Historically, it has been considered that the baroreflexes do not play a role in the chronic long-term control of blood pressure.4,5 This has been based on three main lines of evidence. First, arterial baroreceptors reset during sustained increases in arterial pressure.5 Second, chronic sinoaortic denervation, while producing tremendous lability in arterial pressure, does not result in higher average 24-hour pressures.4 Finally, it is thought that the reflex gain of the baroreceptor control system is not sufficiently strong to explain the long-term constancy of arterial pressure.9 Emerging evidence has, however, suggested a revision of the role of arterial baroreflexes in long-term control of blood pressure.6,10,11 Lohmeier and colleagues10 studied responses to 5 days of angiotensin II infusion in dogs using a split-bladder preparation combined with denervation of one kidney. During angiotensin II infusion, sodium excretion from the innervated kidney significantly increased compared with the denervated kidney, indicating a decrease in renal sympathetic nerve activity (SNA). The sustained increase in sodium excretion from the innervated kidney was proposed to be mediated by baroreflex-mediated suppression of renal SNA because after cardiopulmonary and sinoaortic denervation, the sodium excretion from the innervated kidney actually decreased compared with the excretion from the denervated kidney during angiotensin II infusion. If indeed the baroreflex does play an important role in regulating long-term levels of arterial pressure, then any system that can modulate baroreflex control over arterial pressure will be important in modulating arterial pressure. We propose that nitric oxide plays an important role in chronic regulation of blood pressure by modulating baroreflex control over blood pressure.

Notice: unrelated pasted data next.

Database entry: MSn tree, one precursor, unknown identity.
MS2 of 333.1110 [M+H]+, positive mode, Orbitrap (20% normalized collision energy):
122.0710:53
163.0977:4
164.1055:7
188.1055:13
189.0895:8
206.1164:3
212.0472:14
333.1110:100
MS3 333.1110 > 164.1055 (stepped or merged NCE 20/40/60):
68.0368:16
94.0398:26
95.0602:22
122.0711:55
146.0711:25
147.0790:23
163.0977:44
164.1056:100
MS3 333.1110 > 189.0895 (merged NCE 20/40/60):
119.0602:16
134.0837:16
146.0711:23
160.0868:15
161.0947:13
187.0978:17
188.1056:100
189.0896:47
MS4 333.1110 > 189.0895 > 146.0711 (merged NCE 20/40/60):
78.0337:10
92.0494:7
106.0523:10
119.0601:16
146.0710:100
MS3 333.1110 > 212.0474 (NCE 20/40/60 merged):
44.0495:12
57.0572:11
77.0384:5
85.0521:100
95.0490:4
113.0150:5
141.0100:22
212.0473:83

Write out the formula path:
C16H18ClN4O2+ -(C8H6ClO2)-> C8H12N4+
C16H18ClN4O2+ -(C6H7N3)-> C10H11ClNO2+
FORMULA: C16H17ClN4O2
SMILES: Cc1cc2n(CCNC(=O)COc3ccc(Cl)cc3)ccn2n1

Previous studies describe the primary action of nitric oxide on blood pressure is through an effect on the vasculature.2 Chronically, an action of nitric oxide in setting SNA levels and therefore blood pressure has also been indicated. The fall in blood pressure that occurs with ganglionic blockade is greater during L-NAME–induced hypertension compared with controls, suggesting that chronic L-NAME had led to an increase in SNA.12 Sympathectomy at 2 to 4 weeks of age in rats subsequently results in a reduced effect of L-NAME on blood pressure,13,14 suggesting that a rise in SNA was required for the full effect of L-NAME to be observed on blood pressure. However, the lack of direct long-term measurement of SNA providing supporting data has meant that such mechanisms have not been thought to be critical in regulating blood pressure chronically.
We observed that both SAD and intact animals initially displayed an increase in arterial pressure on commencing L-NAME. However, in the SAD animals, arterial pressure began to return toward control levels by day 3 of L-NAME. This initial increase in both groups is possibly due to direct vascular actions associated with the blockade of nitric oxide; however, the lack of maintenance of arterial pressure in the SAD animals suggests that a different mechanism is responsible for the chronic actions of L-NAME. This observation of a recovery in arterial pressure in the SAD animals with nitric oxide inhibition is very different from arterial pressure changes during other interventions in which chronic changes in mean arterial pressure are found to be similar in SAD and intact animals.15,16